Narkel Naru or Narikol Laru is not just a traditional Bengali dessert; it is sheer beauty, a mouthful of nostalgia. There is none from our time (it may sound like I am 87 years old but the truth is only handful of current generation have actually tasted homemade Narkel Naru) who hadn’t tasted and cherished this little sweet coconut balls in their childhood. Or if you were a greedy kid like me you must have sneaked into your granny’s room to steal couple of Narkel Naru while no one was watching. And I admit those Narus tasted always better than those which I used to get in front of others.
Traditionally in Bengali households Narkel Naru is made before or during Durga Puja as it is served to guests with various sweets on occasion of Bijoya. And then right after Bijaya another fresh batch is made for Lakshmi Puja which is stored and served till Diwali. I remember it was a ritual in my family to gather at grand parent’s house on Ashtami morning and then on the evening of Bijoya. Guess what was my sole purpose of visit? Neither had I ever cared for any rituals nor it was my love for others. It was only to gobble down some Kucho Nimki with Narkel Naru from my granny’s kitchen. And I never missed to fill my pockets as much possible with these on my way back home.
There are three types of narkel narus which are quite regular in any Bengali kitchen, Chinir Naru, Narkel Naru and Gur er Naru. All these three laddus use coconut as core ingredients but cooked with different other ingredients to create variations. Super smooth snow balls look like Chinir Naru is cooked with only coconut and sugar. Rustic off-white coloured Narkel Naru is cooked with coconut, sugar and kheer/mawa/khoya. And smoky sticky Gurer Naru requires nolen gur or date palm jaggery for that dark and gorgeous look.
Narkel Naru is such a quick and easy dessert that it has become a staple in many Indian households. Top of all it is a versatile item that it can be used in any form as part of many other desserts too. Like use the mixture as stuffing for Patishapta, Dudh Puli, Gokul Pithe on Poush Sankranti or Gujiya/Karanji on Holi. Or even stuff this in Modaks on Ganesh Chaturthi instead of regular coconut jaggery mixture and enjoy a different taste.
Initially I had saved this particular post for Janmashtami but due to some hazardous (few of which I had shared in my previous post) I failed to publish this on time and left it in draft. Then I realized Ganesh Chaturthi is just 5 days away and this particular coconut laddoo recipe can actually be used as stuffing for modak. So I gathered everything in hurry and now writing the text up in the speed of hurricane!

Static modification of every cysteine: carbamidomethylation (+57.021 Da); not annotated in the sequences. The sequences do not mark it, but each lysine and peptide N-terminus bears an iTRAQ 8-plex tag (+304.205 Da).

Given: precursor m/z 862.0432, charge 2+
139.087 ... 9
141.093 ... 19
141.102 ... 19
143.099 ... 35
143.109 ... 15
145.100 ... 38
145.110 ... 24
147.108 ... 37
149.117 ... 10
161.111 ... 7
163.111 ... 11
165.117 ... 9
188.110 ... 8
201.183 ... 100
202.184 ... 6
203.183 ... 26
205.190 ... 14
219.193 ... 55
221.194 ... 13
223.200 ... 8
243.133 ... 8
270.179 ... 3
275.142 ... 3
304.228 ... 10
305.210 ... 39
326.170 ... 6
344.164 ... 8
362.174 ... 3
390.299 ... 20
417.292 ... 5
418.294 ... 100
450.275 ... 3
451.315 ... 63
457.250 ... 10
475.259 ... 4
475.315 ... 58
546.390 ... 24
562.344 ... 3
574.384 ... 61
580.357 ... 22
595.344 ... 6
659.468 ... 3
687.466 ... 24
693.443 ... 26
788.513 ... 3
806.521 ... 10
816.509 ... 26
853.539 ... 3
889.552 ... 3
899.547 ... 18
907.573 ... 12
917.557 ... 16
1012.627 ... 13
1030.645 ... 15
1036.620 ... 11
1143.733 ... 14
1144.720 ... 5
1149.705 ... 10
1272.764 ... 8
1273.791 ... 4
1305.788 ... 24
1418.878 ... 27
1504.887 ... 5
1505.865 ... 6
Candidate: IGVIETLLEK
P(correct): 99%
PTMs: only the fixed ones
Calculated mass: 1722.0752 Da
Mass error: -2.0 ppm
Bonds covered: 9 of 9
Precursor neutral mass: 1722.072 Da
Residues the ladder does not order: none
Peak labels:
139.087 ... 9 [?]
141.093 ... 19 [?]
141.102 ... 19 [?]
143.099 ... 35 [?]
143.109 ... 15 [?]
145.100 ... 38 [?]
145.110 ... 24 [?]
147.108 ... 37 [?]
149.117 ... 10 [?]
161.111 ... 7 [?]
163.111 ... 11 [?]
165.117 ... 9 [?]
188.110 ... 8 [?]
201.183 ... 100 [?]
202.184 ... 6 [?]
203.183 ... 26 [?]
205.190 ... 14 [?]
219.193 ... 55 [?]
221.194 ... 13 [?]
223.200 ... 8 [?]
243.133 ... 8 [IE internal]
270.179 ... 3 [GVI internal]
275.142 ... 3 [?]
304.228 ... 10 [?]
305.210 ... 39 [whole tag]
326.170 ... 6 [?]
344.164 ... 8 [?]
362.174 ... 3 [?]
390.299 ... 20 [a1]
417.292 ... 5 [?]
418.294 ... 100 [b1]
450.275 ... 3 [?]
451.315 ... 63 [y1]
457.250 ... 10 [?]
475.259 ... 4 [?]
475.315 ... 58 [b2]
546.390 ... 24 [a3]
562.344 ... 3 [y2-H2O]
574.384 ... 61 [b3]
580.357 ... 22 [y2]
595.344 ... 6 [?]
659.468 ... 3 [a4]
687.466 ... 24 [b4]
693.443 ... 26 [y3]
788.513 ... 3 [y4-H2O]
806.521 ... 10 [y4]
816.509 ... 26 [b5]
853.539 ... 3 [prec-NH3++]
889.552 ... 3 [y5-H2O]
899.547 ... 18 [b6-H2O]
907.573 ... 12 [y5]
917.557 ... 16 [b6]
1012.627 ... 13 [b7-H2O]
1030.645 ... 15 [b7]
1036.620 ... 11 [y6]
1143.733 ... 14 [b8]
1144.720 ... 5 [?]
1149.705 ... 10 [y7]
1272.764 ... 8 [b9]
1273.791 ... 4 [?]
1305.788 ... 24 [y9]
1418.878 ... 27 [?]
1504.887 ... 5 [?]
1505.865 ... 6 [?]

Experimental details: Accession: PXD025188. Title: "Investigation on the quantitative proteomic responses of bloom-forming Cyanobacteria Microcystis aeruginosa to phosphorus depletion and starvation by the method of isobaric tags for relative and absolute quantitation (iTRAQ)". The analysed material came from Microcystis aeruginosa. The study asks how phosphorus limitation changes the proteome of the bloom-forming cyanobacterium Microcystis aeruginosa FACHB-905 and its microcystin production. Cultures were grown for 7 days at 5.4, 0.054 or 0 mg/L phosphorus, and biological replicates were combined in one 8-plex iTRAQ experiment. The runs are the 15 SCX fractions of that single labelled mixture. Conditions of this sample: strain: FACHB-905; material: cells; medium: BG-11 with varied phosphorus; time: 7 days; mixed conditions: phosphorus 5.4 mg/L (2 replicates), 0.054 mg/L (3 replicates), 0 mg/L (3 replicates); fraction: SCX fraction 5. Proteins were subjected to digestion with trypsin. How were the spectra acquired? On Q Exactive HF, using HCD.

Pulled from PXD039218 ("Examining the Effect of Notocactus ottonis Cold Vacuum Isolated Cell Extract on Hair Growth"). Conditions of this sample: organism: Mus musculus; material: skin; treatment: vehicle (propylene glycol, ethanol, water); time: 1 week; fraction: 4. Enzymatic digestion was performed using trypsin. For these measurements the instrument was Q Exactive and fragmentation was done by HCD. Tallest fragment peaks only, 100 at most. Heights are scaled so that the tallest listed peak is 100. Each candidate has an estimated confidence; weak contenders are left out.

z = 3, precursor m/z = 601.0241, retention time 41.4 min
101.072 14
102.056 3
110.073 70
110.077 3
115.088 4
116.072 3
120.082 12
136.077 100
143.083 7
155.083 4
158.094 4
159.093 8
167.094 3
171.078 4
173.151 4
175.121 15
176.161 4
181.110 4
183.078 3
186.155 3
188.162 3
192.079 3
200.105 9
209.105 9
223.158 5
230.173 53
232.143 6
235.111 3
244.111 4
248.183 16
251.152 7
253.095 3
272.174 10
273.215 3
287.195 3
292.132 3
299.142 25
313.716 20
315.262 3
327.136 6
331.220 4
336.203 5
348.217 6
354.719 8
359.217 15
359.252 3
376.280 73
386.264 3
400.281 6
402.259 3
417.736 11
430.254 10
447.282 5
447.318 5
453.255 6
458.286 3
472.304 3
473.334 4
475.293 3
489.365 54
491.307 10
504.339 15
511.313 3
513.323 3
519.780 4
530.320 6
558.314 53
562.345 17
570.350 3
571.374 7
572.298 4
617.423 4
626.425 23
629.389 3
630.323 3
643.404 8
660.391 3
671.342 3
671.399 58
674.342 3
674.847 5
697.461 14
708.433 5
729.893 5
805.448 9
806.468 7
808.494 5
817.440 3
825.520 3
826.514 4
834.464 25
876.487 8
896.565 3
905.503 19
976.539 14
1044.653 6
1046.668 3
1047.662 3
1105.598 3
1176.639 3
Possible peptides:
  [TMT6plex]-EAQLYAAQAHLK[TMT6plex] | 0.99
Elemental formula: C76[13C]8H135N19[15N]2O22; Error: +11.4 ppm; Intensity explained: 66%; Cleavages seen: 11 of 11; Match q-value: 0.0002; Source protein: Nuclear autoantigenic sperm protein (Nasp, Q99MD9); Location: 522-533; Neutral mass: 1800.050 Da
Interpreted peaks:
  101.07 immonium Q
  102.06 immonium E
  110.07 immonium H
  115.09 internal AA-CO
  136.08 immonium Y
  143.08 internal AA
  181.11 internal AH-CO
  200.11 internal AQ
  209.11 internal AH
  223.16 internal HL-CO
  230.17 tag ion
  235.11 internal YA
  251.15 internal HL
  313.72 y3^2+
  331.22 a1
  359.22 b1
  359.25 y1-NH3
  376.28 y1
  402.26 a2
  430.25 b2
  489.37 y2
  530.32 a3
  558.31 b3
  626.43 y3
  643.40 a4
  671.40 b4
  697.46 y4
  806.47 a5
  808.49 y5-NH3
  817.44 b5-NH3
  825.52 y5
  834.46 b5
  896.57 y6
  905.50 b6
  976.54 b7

Honestly to tell you the truth I wanted to share these snaps of Narkol Naru with rest of the world and was waiting for Janmashtami eagerly. It is an usual scene when we, food bloggers cook the food, prepare the backdrop, set the props and then wait for the light. But the magic happens only when sun seems to agree with your plan and decides to shine right on the spot! It was that kind of day for me while I was shooting with this Narkol Naru and I had some beautiful shots beyond my expectations within no time. So when I realized I had missed the opportunity to share these beauties I was way too upset to check anything else. If I wasn’t driven to depression I could have shared this recipe earlier. Nevertheless now is the time for me and I’m sharing it anyway!
For all do’s and do-not’s with notes visit my previous post of Gurer Naru.
Read the entire recipe and Notes carefully before you start cooking.
Do make sure all ingredients are at room temperature (unless mentioned) and measured correctly in appropriate weighing scale or measuring instruments such as cups or spoons. Remember these are not our regular cups or spoons which we use in our daily life.
- Use dry fruits of your choice; there are no rules & regulations.
- Create some variations with coconut, moong dal, semolina or may be a combination of them.
- Substitute khoya with condensed milk but adjust the sugar in that case.
- Use cinnamon or nutmeg instead of cardamom.
- Using khoya is optional, you can skip this.
- Use full fat milk powder instead of khoya/mawa.
- Desiccated coconut: 2½ cups
- Sugar: 1 cup (See Tips)
- Khoya/mawa: ¼ cup (optional), homemade or store bought
- Green cardamom powder: ½ tsp (or essence: 2 drops)
- Ghee (clarified butter): few drops (for greasing)
- Dry roast desiccated coconut in a dry pan on medium low flame for 1-2mins. Stir continuously to avoid burning coconut flakes.
- At this point add ground green cardamom and stir on lowest possible flame.
- Once mixed nicely, add sugar with khoya/mawa and stir to incorporate everything.
- Stir continuously to avoid sticking at the bottom until mixture leaves pan smoothly.
- Remove the pan from flame and bring to room temperature. Don’t forget to cover the mixture with a lid or cling film to avoid direct contact with air. (See Notes)
- Take large amount; say 2 tbsp of mixture in your previously greased palms (with ghee) and roll it between your palms to form a ball.
- Keep it on a greased plate. (See Notes).
- Follow the same with rest of the mixture quickly before it dries up. Serve warm or at room temperature, they are delicious in any ways!
2. Substitute the sugar with equal amount of jaggery or condensed milk or ground sugar substitute. If you’re using sugar substitute then add it towards the end of cooking not at the beginning.
3. Do not forget to grease your palms to avoid sticking.
4. Once the coconut mixture will come in contact of air, moisture will evaporate faster to make turn the mixture dry and hard.
5. Greasing the plate prior making naru will not only help to prevent naru from sticking to the plate but also will help you to clean everything later without creating much mess.
Eat, Love, Enjoy! And Repeat!!!